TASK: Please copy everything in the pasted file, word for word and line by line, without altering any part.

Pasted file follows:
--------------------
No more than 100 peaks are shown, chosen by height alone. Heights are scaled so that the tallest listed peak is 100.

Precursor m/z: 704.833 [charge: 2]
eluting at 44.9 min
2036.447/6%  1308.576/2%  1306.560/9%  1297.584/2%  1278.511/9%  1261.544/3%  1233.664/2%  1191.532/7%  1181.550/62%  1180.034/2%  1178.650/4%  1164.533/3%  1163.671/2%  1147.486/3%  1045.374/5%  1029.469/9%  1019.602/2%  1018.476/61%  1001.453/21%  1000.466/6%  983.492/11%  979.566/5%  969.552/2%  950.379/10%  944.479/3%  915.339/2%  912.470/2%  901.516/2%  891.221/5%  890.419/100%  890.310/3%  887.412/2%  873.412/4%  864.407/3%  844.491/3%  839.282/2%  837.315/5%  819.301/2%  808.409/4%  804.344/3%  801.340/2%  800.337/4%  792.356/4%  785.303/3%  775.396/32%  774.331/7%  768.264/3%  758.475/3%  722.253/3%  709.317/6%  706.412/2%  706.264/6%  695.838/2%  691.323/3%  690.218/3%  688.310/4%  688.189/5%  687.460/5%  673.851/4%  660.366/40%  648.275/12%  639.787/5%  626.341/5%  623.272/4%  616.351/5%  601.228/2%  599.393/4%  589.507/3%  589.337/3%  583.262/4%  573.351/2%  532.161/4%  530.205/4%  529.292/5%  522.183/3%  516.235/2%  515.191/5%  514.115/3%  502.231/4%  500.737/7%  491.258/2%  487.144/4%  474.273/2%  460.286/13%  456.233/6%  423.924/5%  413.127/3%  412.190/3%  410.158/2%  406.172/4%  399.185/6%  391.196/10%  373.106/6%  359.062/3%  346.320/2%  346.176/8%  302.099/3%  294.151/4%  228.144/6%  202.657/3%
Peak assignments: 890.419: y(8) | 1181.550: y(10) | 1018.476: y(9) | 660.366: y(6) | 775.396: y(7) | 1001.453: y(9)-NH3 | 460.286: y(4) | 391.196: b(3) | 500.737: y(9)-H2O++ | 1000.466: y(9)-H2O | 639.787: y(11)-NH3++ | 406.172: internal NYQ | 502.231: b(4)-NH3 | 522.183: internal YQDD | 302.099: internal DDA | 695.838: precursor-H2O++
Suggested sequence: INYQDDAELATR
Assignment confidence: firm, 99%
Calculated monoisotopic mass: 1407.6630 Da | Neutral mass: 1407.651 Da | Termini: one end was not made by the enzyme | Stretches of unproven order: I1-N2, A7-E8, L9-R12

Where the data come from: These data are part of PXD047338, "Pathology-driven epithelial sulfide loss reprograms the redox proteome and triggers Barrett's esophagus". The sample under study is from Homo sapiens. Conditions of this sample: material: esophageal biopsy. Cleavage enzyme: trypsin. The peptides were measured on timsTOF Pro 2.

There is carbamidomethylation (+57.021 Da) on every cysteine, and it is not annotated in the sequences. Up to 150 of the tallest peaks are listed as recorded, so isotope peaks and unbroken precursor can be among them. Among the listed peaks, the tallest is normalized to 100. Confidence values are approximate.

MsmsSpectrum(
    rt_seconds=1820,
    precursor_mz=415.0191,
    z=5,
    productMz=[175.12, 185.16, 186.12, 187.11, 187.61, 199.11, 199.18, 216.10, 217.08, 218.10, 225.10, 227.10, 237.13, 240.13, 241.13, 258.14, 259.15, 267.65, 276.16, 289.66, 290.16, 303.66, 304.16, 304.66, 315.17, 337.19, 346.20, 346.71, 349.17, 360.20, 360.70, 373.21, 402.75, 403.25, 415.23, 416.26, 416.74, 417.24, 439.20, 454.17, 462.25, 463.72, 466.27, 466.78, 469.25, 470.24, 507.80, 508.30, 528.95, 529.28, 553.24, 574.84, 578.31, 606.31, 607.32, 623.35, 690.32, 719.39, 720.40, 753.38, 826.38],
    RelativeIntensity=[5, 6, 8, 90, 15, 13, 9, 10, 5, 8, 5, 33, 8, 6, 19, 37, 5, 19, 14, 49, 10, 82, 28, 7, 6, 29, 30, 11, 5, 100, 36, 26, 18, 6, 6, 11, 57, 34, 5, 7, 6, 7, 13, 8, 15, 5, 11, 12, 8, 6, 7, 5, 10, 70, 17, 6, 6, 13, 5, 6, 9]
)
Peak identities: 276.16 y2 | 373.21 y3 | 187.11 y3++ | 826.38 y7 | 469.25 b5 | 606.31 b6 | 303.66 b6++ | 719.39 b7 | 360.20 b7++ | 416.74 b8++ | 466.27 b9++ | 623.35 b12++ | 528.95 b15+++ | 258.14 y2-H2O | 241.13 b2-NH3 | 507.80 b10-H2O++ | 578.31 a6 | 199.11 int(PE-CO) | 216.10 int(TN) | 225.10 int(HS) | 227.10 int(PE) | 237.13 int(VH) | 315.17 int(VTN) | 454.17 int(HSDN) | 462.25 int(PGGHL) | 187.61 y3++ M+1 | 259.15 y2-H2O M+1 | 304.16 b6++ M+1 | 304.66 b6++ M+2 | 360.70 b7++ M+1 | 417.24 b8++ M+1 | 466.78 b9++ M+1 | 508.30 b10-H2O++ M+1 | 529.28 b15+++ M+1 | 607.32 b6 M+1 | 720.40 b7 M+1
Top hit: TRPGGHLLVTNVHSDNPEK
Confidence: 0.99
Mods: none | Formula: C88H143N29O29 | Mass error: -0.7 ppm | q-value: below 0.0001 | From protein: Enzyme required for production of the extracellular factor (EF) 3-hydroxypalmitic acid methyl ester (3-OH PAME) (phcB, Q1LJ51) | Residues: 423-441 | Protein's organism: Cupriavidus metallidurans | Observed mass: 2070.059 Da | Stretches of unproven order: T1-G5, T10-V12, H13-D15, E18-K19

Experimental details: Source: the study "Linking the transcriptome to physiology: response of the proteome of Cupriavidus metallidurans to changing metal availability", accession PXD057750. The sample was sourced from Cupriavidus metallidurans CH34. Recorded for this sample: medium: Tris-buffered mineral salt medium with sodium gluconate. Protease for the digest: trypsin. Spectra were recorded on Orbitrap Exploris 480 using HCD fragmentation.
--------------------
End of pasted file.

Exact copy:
No more than 100 peaks are shown, chosen by height alone. Heights are scaled so that the tallest listed peak is 100.

Precursor m/z: 704.833 [charge: 2]
eluting at 44.9 min
2036.447/6%  1308.576/2%  1306.560/9%  1297.584/2%  1278.511/9%  1261.544/3%  1233.664/2%  1191.532/7%  1181.550/62%  1180.034/2%  1178.650/4%  1164.533/3%  1163.671/2%  1147.486/3%  1045.374/5%  1029.469/9%  1019.602/2%  1018.476/61%  1001.453/21%  1000.466/6%  983.492/11%  979.566/5%  969.552/2%  950.379/10%  944.479/3%  915.339/2%  912.470/2%  901.516/2%  891.221/5%  890.419/100%  890.310/3%  887.412/2%  873.412/4%  864.407/3%  844.491/3%  839.282/2%  837.315/5%  819.301/2%  808.409/4%  804.344/3%  801.340/2%  800.337/4%  792.356/4%  785.303/3%  775.396/32%  774.331/7%  768.264/3%  758.475/3%  722.253/3%  709.317/6%  706.412/2%  706.264/6%  695.838/2%  691.323/3%  690.218/3%  688.310/4%  688.189/5%  687.460/5%  673.851/4%  660.366/40%  648.275/12%  639.787/5%  626.341/5%  623.272/4%  616.351/5%  601.228/2%  599.393/4%  589.507/3%  589.337/3%  583.262/4%  573.351/2%  532.161/4%  530.205/4%  529.292/5%  522.183/3%  516.235/2%  515.191/5%  514.115/3%  502.231/4%  500.737/7%  491.258/2%  487.144/4%  474.273/2%  460.286/13%  456.233/6%  423.924/5%  413.127/3%  412.190/3%  410.158/2%  406.172/4%  399.185/6%  391.196/10%  373.106/6%  359.062/3%  346.320/2%  346.176/8%  302.099/3%  294.151/4%  228.144/6%  202.657/3%
Peak assignments: 890.419: y(8) | 1181.550: y(10) | 1018.476: y(9) | 660.366: y(6) | 775.396: y(7) | 1001.453: y(9)-NH3 | 460.286: y(4) | 391.196: b(3) | 500.737: y(9)-H2O++ | 1000.466: y(9)-H2O | 639.787: y(11)-NH3++ | 406.172: internal NYQ | 502.231: b(4)-NH3 | 522.183: internal YQDD | 302.099: internal DDA | 695.838: precursor-H2O++
Suggested sequence: INYQDDAELATR
Assignment confidence: firm, 99%
Calculated monoisotopic mass: 1407.6630 Da | Neutral mass: 1407.651 Da | Termini: one end was not made by the enzyme | Stretches of unproven order: I1-N2, A7-E8, L9-R12

Where the data come from: These data are part of PXD047338, "Pathology-driven epithelial sulfide loss reprograms the redox proteome and triggers Barrett's esophagus". The sample under study is from Homo sapiens. Conditions of this sample: material: esophageal biopsy. Cleavage enzyme: trypsin. The peptides were measured on timsTOF Pro 2.

There is carbamidomethylation (+57.021 Da) on every cysteine, and it is not annotated in the sequences. Up to 150 of the tallest peaks are listed as recorded, so isotope peaks and unbroken precursor can be among them. Among the listed peaks, the tallest is normalized to 100. Confidence values are approximate.

MsmsSpectrum(
    rt_seconds=1820,
    precursor_mz=415.0191,
    z=5,
    productMz=[175.12, 185.16, 186.12, 187.11, 187.61, 199.11, 199.18, 216.10, 217.08, 218.10, 225.10, 227.10, 237.13, 240.13, 241.13, 258.14, 259.15, 267.65, 276.16, 289.66, 290.16, 303.66, 304.16, 304.66, 315.17, 337.19, 346.20, 346.71, 349.17, 360.20, 360.70, 373.21, 402.75, 403.25, 415.23, 416.26, 416.74, 417.24, 439.20, 454.17, 462.25, 463.72, 466.27, 466.78, 469.25, 470.24, 507.80, 508.30, 528.95, 529.28, 553.24, 574.84, 578.31, 606.31, 607.32, 623.35, 690.32, 719.39, 720.40, 753.38, 826.38],
    RelativeIntensity=[5, 6, 8, 90, 15, 13, 9, 10, 5, 8, 5, 33, 8, 6, 19, 37, 5, 19, 14, 49, 10, 82, 28, 7, 6, 29, 30, 11, 5, 100, 36, 26, 18, 6, 6, 11, 57, 34, 5, 7, 6, 7, 13, 8, 15, 5, 11, 12, 8, 6, 7, 5, 10, 70, 17, 6, 6, 13, 5, 6, 9]
)
Peak identities: 276.16 y2 | 373.21 y3 | 187.11 y3++ | 826.38 y7 | 469.25 b5 | 606.31 b6 | 303.66 b6++ | 719.39 b7 | 360.20 b7++ | 416.74 b8++ | 466.27 b9++ | 623.35 b12++ | 528.95 b15+++ | 258.14 y2-H2O | 241.13 b2-NH3 | 507.80 b10-H2O++ | 578.31 a6 | 199.11 int(PE-CO) | 216.10 int(TN) | 225.10 int(HS) | 227.10 int(PE) | 237.13 int(VH) | 315.17 int(VTN) | 454.17 int(HSDN) | 462.25 int(PGGHL) | 187.61 y3++ M+1 | 259.15 y2-H2O M+1 | 304.16 b6++ M+1 | 304.66 b6++ M+2 | 360.70 b7++ M+1 | 417.24 b8++ M+1 | 466.78 b9++ M+1 | 508.30 b10-H2O++ M+1 | 529.28 b15+++ M+1 | 607.32 b6 M+1 | 720.40 b7 M+1
Top hit: TRPGGHLLVTNVHSDNPEK
Confidence: 0.99
Mods: none | Formula: C88H143N29O29 | Mass error: -0.7 ppm | q-value: below 0.0001 | From protein: Enzyme required for production of the extracellular factor (EF) 3-hydroxypalmitic acid methyl ester (3-OH PAME) (phcB, Q1LJ51) | Residues: 423-441 | Protein's organism: Cupriavidus metallidurans | Observed mass: 2070.059 Da | Stretches of unproven order: T1-G5, T10-V12, H13-D15, E18-K19

Experimental details: Source: the study "Linking the transcriptome to physiology: response of the proteome of Cupriavidus metallidurans to changing metal availability", accession PXD057750. The sample was sourced from Cupriavidus metallidurans CH34. Recorded for this sample: medium: Tris-buffered mineral salt medium with sodium gluconate. Protease for the digest: trypsin. Spectra were recorded on Orbitrap Exploris 480 using HCD fragmentation.